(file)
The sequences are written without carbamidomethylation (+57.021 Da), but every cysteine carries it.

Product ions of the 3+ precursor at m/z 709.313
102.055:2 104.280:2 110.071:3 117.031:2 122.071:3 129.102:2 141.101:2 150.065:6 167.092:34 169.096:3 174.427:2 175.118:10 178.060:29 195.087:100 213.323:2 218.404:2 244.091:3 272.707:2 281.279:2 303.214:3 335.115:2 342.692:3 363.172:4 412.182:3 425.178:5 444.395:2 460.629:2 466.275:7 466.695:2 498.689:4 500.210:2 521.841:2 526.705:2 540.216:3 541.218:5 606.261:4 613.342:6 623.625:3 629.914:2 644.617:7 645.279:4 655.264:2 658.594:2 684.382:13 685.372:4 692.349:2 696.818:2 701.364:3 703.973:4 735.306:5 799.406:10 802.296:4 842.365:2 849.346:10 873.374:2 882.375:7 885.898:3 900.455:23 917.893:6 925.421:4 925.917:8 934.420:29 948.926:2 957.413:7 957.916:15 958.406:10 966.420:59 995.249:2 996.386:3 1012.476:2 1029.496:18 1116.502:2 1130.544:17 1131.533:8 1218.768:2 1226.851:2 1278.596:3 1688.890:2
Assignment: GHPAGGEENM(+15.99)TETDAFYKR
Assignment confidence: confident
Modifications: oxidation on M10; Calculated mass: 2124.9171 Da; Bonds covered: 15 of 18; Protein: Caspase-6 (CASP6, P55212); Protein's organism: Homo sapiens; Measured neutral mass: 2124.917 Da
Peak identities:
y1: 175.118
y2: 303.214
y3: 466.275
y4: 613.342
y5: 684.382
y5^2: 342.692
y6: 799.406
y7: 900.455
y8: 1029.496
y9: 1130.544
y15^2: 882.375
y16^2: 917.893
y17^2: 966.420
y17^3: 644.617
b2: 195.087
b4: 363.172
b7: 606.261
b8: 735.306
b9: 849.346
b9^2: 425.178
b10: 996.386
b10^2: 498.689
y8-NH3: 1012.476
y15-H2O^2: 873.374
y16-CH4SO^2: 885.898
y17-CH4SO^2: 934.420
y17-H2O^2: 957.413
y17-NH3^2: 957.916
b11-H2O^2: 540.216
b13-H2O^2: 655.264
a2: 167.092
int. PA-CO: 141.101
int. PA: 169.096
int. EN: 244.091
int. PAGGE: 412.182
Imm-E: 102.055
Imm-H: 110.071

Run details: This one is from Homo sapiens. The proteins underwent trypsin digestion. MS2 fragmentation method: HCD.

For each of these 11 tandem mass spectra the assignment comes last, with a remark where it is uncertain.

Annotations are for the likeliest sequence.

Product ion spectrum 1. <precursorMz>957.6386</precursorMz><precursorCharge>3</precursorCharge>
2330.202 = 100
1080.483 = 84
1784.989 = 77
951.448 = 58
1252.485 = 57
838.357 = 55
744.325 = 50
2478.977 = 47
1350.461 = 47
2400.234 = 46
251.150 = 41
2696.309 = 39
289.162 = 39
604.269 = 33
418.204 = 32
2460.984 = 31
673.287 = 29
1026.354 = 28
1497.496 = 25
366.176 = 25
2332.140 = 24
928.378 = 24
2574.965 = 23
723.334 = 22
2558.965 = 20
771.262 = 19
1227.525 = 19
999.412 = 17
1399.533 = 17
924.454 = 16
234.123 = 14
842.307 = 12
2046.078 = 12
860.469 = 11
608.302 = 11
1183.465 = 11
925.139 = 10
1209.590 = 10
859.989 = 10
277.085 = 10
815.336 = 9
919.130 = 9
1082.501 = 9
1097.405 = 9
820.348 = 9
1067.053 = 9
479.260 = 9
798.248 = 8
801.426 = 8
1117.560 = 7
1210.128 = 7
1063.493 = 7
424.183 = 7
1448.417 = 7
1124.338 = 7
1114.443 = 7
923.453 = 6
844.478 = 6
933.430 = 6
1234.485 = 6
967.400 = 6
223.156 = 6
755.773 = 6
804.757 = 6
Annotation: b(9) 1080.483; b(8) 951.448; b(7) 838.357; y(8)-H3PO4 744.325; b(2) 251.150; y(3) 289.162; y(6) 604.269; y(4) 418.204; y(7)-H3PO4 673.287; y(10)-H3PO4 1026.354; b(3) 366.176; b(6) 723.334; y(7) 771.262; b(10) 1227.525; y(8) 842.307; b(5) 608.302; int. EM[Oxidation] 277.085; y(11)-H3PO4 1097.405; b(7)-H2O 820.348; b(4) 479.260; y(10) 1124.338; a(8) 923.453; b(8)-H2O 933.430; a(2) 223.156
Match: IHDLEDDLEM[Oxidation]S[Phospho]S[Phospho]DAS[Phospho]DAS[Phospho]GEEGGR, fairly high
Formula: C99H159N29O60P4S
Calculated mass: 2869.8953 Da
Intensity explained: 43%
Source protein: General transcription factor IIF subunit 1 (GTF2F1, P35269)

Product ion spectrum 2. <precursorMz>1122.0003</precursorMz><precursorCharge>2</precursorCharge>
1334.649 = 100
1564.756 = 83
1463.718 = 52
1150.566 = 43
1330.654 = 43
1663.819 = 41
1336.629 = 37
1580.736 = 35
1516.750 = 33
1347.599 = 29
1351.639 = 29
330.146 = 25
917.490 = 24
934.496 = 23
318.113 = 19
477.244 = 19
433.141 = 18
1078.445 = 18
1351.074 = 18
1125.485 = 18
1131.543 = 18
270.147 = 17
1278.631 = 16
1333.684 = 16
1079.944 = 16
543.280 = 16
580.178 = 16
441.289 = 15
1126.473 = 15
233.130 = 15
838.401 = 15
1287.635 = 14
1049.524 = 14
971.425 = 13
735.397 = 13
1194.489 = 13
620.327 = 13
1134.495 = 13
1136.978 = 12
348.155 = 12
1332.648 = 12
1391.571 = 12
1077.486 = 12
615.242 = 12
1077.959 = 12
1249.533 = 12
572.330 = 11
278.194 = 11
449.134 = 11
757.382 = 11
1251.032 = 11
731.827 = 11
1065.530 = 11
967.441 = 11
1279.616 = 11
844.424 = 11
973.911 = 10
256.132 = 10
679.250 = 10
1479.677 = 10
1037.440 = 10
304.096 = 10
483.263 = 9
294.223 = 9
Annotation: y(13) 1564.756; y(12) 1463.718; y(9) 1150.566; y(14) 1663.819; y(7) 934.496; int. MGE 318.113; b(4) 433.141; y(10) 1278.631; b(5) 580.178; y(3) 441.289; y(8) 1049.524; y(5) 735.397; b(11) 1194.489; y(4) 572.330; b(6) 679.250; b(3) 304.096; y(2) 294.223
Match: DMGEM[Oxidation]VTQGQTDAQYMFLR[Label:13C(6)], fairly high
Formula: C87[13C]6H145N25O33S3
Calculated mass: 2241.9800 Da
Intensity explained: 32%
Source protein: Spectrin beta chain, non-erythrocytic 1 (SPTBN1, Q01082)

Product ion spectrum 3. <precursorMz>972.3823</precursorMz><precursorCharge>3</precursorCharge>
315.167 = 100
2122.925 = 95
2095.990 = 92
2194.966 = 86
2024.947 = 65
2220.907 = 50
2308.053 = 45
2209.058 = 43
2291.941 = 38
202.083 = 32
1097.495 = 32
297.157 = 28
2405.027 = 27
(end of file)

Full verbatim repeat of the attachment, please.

The sequences are written without carbamidomethylation (+57.021 Da), but every cysteine carries it.

Product ions of the 3+ precursor at m/z 709.313
102.055:2 104.280:2 110.071:3 117.031:2 122.071:3 129.102:2 141.101:2 150.065:6 167.092:34 169.096:3 174.427:2 175.118:10 178.060:29 195.087:100 213.323:2 218.404:2 244.091:3 272.707:2 281.279:2 303.214:3 335.115:2 342.692:3 363.172:4 412.182:3 425.178:5 444.395:2 460.629:2 466.275:7 466.695:2 498.689:4 500.210:2 521.841:2 526.705:2 540.216:3 541.218:5 606.261:4 613.342:6 623.625:3 629.914:2 644.617:7 645.279:4 655.264:2 658.594:2 684.382:13 685.372:4 692.349:2 696.818:2 701.364:3 703.973:4 735.306:5 799.406:10 802.296:4 842.365:2 849.346:10 873.374:2 882.375:7 885.898:3 900.455:23 917.893:6 925.421:4 925.917:8 934.420:29 948.926:2 957.413:7 957.916:15 958.406:10 966.420:59 995.249:2 996.386:3 1012.476:2 1029.496:18 1116.502:2 1130.544:17 1131.533:8 1218.768:2 1226.851:2 1278.596:3 1688.890:2
Assignment: GHPAGGEENM(+15.99)TETDAFYKR
Assignment confidence: confident
Modifications: oxidation on M10; Calculated mass: 2124.9171 Da; Bonds covered: 15 of 18; Protein: Caspase-6 (CASP6, P55212); Protein's organism: Homo sapiens; Measured neutral mass: 2124.917 Da
Peak identities:
y1: 175.118
y2: 303.214
y3: 466.275
y4: 613.342
y5: 684.382
y5^2: 342.692
y6: 799.406
y7: 900.455
y8: 1029.496
y9: 1130.544
y15^2: 882.375
y16^2: 917.893
y17^2: 966.420
y17^3: 644.617
b2: 195.087
b4: 363.172
b7: 606.261
b8: 735.306
b9: 849.346
b9^2: 425.178
b10: 996.386
b10^2: 498.689
y8-NH3: 1012.476
y15-H2O^2: 873.374
y16-CH4SO^2: 885.898
y17-CH4SO^2: 934.420
y17-H2O^2: 957.413
y17-NH3^2: 957.916
b11-H2O^2: 540.216
b13-H2O^2: 655.264
a2: 167.092
int. PA-CO: 141.101
int. PA: 169.096
int. EN: 244.091
int. PAGGE: 412.182
Imm-E: 102.055
Imm-H: 110.071

Run details: This one is from Homo sapiens. The proteins underwent trypsin digestion. MS2 fragmentation method: HCD.

For each of these 11 tandem mass spectra the assignment comes last, with a remark where it is uncertain.

Annotations are for the likeliest sequence.

Product ion spectrum 1. <precursorMz>957.6386</precursorMz><precursorCharge>3</precursorCharge>
2330.202 = 100
1080.483 = 84
1784.989 = 77
951.448 = 58
1252.485 = 57
838.357 = 55
744.325 = 50
2478.977 = 47
1350.461 = 47
2400.234 = 46
251.150 = 41
2696.309 = 39
289.162 = 39
604.269 = 33
418.204 = 32
2460.984 = 31
673.287 = 29
1026.354 = 28
1497.496 = 25
366.176 = 25
2332.140 = 24
928.378 = 24
2574.965 = 23
723.334 = 22
2558.965 = 20
771.262 = 19
1227.525 = 19
999.412 = 17
1399.533 = 17
924.454 = 16
234.123 = 14
842.307 = 12
2046.078 = 12
860.469 = 11
608.302 = 11
1183.465 = 11
925.139 = 10
1209.590 = 10
859.989 = 10
277.085 = 10
815.336 = 9
919.130 = 9
1082.501 = 9
1097.405 = 9
820.348 = 9
1067.053 = 9
479.260 = 9
798.248 = 8
801.426 = 8
1117.560 = 7
1210.128 = 7
1063.493 = 7
424.183 = 7
1448.417 = 7
1124.338 = 7
1114.443 = 7
923.453 = 6
844.478 = 6
933.430 = 6
1234.485 = 6
967.400 = 6
223.156 = 6
755.773 = 6
804.757 = 6
Annotation: b(9) 1080.483; b(8) 951.448; b(7) 838.357; y(8)-H3PO4 744.325; b(2) 251.150; y(3) 289.162; y(6) 604.269; y(4) 418.204; y(7)-H3PO4 673.287; y(10)-H3PO4 1026.354; b(3) 366.176; b(6) 723.334; y(7) 771.262; b(10) 1227.525; y(8) 842.307; b(5) 608.302; int. EM[Oxidation] 277.085; y(11)-H3PO4 1097.405; b(7)-H2O 820.348; b(4) 479.260; y(10) 1124.338; a(8) 923.453; b(8)-H2O 933.430; a(2) 223.156
Match: IHDLEDDLEM[Oxidation]S[Phospho]S[Phospho]DAS[Phospho]DAS[Phospho]GEEGGR, fairly high
Formula: C99H159N29O60P4S
Calculated mass: 2869.8953 Da
Intensity explained: 43%
Source protein: General transcription factor IIF subunit 1 (GTF2F1, P35269)

Product ion spectrum 2. <precursorMz>1122.0003</precursorMz><precursorCharge>2</precursorCharge>
1334.649 = 100
1564.756 = 83
1463.718 = 52
1150.566 = 43
1330.654 = 43
1663.819 = 41
1336.629 = 37
1580.736 = 35
1516.750 = 33
1347.599 = 29
1351.639 = 29
330.146 = 25
917.490 = 24
934.496 = 23
318.113 = 19
477.244 = 19
433.141 = 18
1078.445 = 18
1351.074 = 18
1125.485 = 18
1131.543 = 18
270.147 = 17
1278.631 = 16
1333.684 = 16
1079.944 = 16
543.280 = 16
580.178 = 16
441.289 = 15
1126.473 = 15
233.130 = 15
838.401 = 15
1287.635 = 14
1049.524 = 14
971.425 = 13
735.397 = 13
1194.489 = 13
620.327 = 13
1134.495 = 13
1136.978 = 12
348.155 = 12
1332.648 = 12
1391.571 = 12
1077.486 = 12
615.242 = 12
1077.959 = 12
1249.533 = 12
572.330 = 11
278.194 = 11
449.134 = 11
757.382 = 11
1251.032 = 11
731.827 = 11
1065.530 = 11
967.441 = 11
1279.616 = 11
844.424 = 11
973.911 = 10
256.132 = 10
679.250 = 10
1479.677 = 10
1037.440 = 10
304.096 = 10
483.263 = 9
294.223 = 9
Annotation: y(13) 1564.756; y(12) 1463.718; y(9) 1150.566; y(14) 1663.819; y(7) 934.496; int. MGE 318.113; b(4) 433.141; y(10) 1278.631; b(5) 580.178; y(3) 441.289; y(8) 1049.524; y(5) 735.397; b(11) 1194.489; y(4) 572.330; b(6) 679.250; b(3) 304.096; y(2) 294.223
Match: DMGEM[Oxidation]VTQGQTDAQYMFLR[Label:13C(6)], fairly high
Formula: C87[13C]6H145N25O33S3
Calculated mass: 2241.9800 Da
Intensity explained: 32%
Source protein: Spectrin beta chain, non-erythrocytic 1 (SPTBN1, Q01082)

Product ion spectrum 3. <precursorMz>972.3823</precursorMz><precursorCharge>3</precursorCharge>
315.167 = 100
2122.925 = 95
2095.990 = 92
2194.966 = 86
2024.947 = 65
2220.907 = 50
2308.053 = 45
2209.058 = 43
2291.941 = 38
202.083 = 32
1097.495 = 32
297.157 = 28
2405.027 = 27